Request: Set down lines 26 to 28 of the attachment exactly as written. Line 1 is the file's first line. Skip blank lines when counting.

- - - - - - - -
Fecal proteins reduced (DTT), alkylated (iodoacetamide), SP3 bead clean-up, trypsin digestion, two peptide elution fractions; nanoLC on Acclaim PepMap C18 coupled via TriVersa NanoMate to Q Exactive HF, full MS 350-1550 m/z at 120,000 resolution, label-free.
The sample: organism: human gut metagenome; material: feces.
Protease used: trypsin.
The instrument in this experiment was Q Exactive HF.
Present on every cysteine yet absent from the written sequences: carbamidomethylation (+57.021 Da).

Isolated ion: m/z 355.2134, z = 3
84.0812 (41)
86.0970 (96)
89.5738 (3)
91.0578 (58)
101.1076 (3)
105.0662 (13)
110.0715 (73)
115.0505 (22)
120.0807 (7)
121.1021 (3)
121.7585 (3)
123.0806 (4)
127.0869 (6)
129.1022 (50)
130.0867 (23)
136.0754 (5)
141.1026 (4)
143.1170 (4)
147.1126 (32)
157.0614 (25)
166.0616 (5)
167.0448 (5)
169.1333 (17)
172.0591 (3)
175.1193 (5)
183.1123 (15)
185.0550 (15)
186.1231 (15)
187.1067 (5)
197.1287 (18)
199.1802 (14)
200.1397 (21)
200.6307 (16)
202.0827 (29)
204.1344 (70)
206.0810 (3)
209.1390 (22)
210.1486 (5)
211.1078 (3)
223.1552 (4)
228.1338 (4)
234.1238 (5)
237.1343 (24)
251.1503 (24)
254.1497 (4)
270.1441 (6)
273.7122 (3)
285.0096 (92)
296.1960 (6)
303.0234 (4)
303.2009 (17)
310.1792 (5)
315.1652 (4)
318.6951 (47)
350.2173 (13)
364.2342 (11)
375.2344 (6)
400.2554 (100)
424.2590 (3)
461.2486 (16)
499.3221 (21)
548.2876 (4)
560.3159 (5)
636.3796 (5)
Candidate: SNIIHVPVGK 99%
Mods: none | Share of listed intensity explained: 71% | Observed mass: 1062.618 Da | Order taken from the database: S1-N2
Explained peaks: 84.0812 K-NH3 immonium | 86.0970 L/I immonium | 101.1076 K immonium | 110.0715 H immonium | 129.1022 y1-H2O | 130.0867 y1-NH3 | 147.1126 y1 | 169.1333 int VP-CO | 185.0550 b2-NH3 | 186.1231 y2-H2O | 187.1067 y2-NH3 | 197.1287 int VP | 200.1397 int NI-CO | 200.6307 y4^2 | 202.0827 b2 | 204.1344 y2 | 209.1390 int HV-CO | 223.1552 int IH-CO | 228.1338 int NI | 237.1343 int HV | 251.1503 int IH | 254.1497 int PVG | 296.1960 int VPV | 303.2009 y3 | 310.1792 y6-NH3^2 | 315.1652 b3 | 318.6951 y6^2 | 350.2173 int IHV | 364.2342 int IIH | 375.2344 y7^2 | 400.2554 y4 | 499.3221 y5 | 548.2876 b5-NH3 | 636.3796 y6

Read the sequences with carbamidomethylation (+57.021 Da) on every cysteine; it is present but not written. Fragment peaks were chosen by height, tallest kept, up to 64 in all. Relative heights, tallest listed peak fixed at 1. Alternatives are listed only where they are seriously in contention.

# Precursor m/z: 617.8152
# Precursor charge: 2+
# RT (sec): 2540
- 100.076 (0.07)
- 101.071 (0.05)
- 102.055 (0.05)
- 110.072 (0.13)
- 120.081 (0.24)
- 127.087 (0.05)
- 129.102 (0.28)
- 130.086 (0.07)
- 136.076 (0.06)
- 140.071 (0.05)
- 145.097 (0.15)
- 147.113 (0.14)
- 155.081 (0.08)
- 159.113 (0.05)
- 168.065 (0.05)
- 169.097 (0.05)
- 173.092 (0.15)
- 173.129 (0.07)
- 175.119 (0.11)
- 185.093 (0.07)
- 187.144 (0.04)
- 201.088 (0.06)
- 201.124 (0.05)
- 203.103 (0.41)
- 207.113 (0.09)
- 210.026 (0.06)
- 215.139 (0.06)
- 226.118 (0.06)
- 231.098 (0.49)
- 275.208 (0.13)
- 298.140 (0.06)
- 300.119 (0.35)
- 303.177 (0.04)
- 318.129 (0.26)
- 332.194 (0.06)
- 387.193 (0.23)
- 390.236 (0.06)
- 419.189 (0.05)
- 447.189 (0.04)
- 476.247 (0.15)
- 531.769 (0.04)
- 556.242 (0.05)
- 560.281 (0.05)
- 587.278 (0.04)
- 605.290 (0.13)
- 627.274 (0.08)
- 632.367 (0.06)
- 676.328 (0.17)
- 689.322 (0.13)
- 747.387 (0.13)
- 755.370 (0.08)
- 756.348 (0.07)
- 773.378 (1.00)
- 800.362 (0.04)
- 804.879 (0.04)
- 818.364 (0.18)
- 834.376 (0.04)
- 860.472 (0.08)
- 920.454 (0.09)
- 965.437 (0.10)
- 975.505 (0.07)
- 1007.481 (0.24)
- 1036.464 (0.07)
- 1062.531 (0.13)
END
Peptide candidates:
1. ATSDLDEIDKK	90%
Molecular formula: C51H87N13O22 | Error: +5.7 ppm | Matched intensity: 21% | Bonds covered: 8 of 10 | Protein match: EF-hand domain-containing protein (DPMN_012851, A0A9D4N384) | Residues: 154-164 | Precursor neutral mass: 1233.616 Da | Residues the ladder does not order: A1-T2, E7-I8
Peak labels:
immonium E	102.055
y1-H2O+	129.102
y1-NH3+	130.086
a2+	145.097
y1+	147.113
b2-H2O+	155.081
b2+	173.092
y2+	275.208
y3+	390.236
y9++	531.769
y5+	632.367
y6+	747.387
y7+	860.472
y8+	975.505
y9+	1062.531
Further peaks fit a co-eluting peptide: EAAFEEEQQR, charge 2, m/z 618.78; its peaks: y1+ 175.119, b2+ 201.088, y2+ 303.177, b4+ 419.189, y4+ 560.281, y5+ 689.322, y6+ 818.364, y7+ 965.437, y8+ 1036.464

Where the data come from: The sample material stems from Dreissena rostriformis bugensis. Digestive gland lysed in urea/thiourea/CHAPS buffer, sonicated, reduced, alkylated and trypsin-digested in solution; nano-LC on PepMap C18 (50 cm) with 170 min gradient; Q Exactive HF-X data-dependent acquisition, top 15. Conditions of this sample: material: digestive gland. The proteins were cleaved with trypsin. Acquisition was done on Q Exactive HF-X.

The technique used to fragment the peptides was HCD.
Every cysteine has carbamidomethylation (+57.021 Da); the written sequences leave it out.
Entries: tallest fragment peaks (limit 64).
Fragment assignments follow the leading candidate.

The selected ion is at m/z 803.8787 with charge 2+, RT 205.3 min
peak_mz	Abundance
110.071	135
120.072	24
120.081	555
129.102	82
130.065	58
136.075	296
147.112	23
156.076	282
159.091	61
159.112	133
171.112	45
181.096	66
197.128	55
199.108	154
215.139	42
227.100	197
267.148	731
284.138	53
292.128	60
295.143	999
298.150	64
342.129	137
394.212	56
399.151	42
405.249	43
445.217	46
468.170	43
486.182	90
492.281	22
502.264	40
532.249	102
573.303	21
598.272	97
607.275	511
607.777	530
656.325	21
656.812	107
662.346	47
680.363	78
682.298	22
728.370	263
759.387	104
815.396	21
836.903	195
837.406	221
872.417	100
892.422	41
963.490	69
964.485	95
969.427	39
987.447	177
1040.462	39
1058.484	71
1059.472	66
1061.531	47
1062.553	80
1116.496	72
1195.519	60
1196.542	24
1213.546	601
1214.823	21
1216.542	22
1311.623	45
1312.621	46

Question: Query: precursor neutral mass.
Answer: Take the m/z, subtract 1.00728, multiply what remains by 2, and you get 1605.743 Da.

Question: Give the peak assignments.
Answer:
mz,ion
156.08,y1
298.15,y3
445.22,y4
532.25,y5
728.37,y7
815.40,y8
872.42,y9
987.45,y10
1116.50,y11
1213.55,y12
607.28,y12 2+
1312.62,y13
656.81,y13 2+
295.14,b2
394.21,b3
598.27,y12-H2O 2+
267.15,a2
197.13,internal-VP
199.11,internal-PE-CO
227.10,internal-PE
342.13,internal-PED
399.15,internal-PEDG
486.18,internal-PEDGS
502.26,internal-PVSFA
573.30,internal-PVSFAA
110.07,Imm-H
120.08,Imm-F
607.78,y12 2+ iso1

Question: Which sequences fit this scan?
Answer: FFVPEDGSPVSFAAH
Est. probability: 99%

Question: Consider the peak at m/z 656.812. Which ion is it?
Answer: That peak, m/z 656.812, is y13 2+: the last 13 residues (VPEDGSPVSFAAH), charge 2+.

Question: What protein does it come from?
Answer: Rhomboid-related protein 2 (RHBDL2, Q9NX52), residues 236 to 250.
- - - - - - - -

157.0614 (25)
166.0616 (5)
167.0448 (5)